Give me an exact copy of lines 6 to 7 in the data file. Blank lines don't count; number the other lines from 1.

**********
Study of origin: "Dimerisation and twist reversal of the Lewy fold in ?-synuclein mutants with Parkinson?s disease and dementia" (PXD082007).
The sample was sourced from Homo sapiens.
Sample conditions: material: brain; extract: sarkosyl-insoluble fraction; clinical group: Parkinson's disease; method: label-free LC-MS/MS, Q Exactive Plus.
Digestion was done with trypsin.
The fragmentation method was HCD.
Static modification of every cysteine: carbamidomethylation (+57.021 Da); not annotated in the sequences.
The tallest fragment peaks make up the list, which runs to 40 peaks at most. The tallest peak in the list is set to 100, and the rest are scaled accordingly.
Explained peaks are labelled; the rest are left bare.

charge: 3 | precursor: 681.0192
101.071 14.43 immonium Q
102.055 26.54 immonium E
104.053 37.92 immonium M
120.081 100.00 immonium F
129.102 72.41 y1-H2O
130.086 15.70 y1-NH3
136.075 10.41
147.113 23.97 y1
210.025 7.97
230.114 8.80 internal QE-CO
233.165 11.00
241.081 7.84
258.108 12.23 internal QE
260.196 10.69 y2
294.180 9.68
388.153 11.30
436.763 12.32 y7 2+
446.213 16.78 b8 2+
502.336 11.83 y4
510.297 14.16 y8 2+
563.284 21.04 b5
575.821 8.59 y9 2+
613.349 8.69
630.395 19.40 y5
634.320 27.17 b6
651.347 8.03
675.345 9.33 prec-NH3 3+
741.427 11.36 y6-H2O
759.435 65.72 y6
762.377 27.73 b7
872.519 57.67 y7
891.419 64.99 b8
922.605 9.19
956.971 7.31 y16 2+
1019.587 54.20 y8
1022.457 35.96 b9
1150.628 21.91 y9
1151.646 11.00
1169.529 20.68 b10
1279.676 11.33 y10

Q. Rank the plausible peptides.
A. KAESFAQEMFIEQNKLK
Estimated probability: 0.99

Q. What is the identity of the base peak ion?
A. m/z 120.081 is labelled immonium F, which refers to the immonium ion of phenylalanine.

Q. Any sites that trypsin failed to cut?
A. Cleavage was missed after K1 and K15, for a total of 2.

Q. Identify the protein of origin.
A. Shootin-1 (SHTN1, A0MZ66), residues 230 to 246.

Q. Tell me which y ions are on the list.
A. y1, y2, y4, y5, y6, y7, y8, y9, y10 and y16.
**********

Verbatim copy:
Static modification of every cysteine: carbamidomethylation (+57.021 Da); not annotated in the sequences.
The tallest fragment peaks make up the list, which runs to 40 peaks at most. The tallest peak in the list is set to 100, and the rest are scaled accordingly.